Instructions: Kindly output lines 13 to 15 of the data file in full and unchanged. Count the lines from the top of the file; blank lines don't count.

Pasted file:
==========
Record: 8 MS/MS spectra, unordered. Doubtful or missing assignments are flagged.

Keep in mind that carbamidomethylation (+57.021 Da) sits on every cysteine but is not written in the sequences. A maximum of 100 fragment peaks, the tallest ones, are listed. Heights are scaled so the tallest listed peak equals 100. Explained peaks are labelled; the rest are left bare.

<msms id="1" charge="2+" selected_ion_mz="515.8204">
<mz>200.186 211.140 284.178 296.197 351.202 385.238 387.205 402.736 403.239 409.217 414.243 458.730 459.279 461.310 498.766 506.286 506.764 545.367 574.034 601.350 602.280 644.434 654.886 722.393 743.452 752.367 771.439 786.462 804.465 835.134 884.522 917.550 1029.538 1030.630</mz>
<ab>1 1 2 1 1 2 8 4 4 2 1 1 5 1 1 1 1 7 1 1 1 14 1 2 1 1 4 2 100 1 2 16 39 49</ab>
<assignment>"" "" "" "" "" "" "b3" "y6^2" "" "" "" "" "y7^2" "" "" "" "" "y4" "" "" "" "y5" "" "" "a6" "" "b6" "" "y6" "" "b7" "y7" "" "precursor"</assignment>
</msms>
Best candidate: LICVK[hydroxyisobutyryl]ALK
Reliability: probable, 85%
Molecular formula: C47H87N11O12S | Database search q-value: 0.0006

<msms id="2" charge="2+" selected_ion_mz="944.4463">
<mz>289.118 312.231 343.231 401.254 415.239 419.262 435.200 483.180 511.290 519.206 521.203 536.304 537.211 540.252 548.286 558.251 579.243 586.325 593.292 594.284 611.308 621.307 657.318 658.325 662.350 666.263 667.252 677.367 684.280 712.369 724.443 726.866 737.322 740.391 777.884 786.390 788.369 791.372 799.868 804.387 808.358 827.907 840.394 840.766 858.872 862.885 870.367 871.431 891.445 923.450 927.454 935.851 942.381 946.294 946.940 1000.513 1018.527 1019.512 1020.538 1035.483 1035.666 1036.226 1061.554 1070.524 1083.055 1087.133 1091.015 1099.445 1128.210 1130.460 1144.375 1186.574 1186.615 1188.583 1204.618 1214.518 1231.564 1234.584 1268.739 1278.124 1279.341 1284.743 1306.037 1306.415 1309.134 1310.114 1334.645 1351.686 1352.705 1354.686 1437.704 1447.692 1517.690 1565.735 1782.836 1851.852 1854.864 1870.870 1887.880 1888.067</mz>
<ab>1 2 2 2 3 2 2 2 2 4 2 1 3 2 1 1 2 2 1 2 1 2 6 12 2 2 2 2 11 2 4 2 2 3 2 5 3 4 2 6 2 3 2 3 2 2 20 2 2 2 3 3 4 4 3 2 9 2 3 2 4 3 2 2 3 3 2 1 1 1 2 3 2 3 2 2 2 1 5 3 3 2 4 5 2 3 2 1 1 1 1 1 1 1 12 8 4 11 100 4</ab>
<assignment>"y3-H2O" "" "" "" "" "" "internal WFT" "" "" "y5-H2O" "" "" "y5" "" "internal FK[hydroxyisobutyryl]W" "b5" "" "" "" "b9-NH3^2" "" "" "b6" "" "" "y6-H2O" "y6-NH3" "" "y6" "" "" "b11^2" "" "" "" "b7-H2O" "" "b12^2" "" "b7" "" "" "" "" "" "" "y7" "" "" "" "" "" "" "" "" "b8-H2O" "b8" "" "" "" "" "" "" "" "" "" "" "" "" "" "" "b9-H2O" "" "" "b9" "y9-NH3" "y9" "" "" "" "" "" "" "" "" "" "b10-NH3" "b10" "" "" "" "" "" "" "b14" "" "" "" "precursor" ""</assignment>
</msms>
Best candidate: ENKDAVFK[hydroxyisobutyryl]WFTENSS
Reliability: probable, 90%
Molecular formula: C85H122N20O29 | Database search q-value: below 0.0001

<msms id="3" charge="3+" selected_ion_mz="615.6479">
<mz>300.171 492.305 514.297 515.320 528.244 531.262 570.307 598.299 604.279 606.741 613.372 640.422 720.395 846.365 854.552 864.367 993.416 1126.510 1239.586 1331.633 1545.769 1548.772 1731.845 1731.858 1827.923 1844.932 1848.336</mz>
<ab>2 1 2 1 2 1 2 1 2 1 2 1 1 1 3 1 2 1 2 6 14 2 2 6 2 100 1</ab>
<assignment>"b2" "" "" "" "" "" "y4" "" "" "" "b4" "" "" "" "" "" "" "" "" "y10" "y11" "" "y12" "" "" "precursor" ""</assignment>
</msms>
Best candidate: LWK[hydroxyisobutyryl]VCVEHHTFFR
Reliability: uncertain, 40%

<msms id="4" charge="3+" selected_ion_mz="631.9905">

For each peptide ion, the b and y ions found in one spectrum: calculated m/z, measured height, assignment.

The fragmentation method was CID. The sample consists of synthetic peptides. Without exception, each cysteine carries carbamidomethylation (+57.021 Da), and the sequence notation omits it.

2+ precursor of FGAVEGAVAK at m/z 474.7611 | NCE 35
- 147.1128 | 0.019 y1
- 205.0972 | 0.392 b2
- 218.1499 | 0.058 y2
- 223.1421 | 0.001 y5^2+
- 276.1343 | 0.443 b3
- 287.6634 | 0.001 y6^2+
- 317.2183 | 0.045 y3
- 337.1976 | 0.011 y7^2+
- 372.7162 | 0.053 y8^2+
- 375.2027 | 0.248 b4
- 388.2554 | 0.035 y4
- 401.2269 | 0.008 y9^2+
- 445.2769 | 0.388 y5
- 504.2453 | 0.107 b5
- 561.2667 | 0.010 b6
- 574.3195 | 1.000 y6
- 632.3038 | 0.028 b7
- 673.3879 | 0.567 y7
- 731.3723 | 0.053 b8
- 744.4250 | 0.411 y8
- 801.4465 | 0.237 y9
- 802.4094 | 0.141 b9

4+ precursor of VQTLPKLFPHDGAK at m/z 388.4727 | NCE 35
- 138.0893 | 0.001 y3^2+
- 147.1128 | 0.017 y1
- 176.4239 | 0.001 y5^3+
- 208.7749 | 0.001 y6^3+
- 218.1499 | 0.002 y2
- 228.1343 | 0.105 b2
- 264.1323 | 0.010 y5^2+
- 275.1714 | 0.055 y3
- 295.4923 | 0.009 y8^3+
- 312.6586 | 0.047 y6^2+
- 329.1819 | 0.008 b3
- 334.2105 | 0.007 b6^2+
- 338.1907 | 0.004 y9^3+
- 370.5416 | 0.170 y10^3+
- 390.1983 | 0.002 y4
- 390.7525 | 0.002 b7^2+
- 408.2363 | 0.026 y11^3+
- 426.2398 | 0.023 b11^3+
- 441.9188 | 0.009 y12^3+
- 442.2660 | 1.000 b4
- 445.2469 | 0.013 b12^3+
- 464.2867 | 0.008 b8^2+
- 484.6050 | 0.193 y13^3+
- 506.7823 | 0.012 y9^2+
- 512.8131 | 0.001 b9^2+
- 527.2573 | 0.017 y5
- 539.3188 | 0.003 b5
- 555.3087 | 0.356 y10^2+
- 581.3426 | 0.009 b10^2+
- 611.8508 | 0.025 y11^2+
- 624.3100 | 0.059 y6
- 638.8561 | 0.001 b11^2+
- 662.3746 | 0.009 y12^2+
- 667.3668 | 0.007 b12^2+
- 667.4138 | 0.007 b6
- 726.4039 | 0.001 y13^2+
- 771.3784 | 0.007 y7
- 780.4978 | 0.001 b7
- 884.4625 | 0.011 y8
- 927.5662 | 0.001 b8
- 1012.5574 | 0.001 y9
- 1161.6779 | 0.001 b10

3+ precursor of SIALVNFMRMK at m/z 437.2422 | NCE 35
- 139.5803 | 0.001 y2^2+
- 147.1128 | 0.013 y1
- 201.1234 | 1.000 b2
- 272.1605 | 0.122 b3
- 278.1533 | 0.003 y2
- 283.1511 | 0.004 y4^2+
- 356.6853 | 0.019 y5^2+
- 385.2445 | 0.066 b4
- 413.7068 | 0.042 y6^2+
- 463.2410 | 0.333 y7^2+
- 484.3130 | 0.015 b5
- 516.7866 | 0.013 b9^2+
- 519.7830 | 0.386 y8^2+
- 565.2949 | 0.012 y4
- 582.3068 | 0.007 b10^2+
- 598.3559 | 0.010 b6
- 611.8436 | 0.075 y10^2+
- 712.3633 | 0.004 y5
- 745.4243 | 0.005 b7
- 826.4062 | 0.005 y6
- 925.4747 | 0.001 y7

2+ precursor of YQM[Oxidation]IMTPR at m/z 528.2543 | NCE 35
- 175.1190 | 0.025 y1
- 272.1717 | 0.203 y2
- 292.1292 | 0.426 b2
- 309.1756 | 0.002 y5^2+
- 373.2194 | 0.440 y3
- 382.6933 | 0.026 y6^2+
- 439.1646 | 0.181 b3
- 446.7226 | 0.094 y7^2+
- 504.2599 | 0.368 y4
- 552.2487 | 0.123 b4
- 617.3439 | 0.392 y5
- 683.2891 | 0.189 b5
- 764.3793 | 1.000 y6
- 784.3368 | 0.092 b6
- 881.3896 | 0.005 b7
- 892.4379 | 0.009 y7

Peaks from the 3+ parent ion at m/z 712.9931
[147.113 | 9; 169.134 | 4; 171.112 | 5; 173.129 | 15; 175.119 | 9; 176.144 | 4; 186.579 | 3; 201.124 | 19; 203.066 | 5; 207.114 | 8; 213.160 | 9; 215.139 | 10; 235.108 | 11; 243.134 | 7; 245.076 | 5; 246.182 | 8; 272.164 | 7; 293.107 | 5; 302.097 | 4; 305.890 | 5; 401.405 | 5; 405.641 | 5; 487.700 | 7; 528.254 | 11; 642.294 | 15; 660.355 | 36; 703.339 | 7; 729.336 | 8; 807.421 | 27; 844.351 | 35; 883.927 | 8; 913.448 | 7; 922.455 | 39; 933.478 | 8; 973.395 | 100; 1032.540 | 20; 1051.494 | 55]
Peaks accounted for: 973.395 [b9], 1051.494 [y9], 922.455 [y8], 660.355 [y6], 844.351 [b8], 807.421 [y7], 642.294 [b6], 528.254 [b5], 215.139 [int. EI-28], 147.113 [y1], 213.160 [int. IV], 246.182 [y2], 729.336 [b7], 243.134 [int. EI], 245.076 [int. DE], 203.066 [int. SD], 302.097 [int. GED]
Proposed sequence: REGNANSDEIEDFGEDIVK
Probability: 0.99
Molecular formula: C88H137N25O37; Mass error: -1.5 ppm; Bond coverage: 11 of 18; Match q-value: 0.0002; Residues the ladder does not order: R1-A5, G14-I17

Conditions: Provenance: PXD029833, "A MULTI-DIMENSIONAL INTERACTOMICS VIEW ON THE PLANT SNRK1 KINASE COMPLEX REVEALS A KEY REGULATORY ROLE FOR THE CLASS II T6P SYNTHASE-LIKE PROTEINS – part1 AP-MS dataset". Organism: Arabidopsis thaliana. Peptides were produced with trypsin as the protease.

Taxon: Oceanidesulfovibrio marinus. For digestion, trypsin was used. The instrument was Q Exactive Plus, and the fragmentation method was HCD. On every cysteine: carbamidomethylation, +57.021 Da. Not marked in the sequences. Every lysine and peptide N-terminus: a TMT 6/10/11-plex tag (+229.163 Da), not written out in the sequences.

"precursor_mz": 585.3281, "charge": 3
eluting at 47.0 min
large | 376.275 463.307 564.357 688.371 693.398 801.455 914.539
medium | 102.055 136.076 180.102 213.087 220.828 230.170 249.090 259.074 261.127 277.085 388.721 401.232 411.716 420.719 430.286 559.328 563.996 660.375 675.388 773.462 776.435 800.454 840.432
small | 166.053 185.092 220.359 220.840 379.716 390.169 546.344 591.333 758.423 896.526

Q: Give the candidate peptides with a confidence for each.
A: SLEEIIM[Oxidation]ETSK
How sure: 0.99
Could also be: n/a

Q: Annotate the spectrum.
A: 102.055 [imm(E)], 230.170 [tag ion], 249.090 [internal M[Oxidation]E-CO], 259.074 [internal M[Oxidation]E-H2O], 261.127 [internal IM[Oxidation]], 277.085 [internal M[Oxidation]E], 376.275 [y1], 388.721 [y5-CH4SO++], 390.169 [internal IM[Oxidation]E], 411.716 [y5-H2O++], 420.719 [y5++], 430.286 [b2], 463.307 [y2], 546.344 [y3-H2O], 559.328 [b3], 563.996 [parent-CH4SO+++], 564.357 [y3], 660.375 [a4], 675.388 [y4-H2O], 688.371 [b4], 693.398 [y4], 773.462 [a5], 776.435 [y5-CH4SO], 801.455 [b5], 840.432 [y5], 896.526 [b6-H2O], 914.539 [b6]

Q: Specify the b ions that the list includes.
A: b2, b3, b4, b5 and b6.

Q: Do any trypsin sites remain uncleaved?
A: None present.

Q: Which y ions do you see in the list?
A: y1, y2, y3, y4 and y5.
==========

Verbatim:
<ab>1 2 2 2 3 2 2 2 2 4 2 1 3 2 1 1 2 2 1 2 1 2 6 12 2 2 2 2 11 2 4 2 2 3 2 5 3 4 2 6 2 3 2 3 2 2 20 2 2 2 3 3 4 4 3 2 9 2 3 2 4 3 2 2 3 3 2 1 1 1 2 3 2 3 2 2 2 1 5 3 3 2 4 5 2 3 2 1 1 1 1 1 1 1 12 8 4 11 100 4</ab>
<assignment>"y3-H2O" "" "" "" "" "" "internal WFT" "" "" "y5-H2O" "" "" "y5" "" "internal FK[hydroxyisobutyryl]W" "b5" "" "" "" "b9-NH3^2" "" "" "b6" "" "" "y6-H2O" "y6-NH3" "" "y6" "" "" "b11^2" "" "" "" "b7-H2O" "" "b12^2" "" "b7" "" "" "" "" "" "" "y7" "" "" "" "" "" "" "" "" "b8-H2O" "b8" "" "" "" "" "" "" "" "" "" "" "" "" "" "" "b9-H2O" "" "" "b9" "y9-NH3" "y9" "" "" "" "" "" "" "" "" "" "b10-NH3" "b10" "" "" "" "" "" "" "b14" "" "" "" "precursor" ""</assignment>
</msms>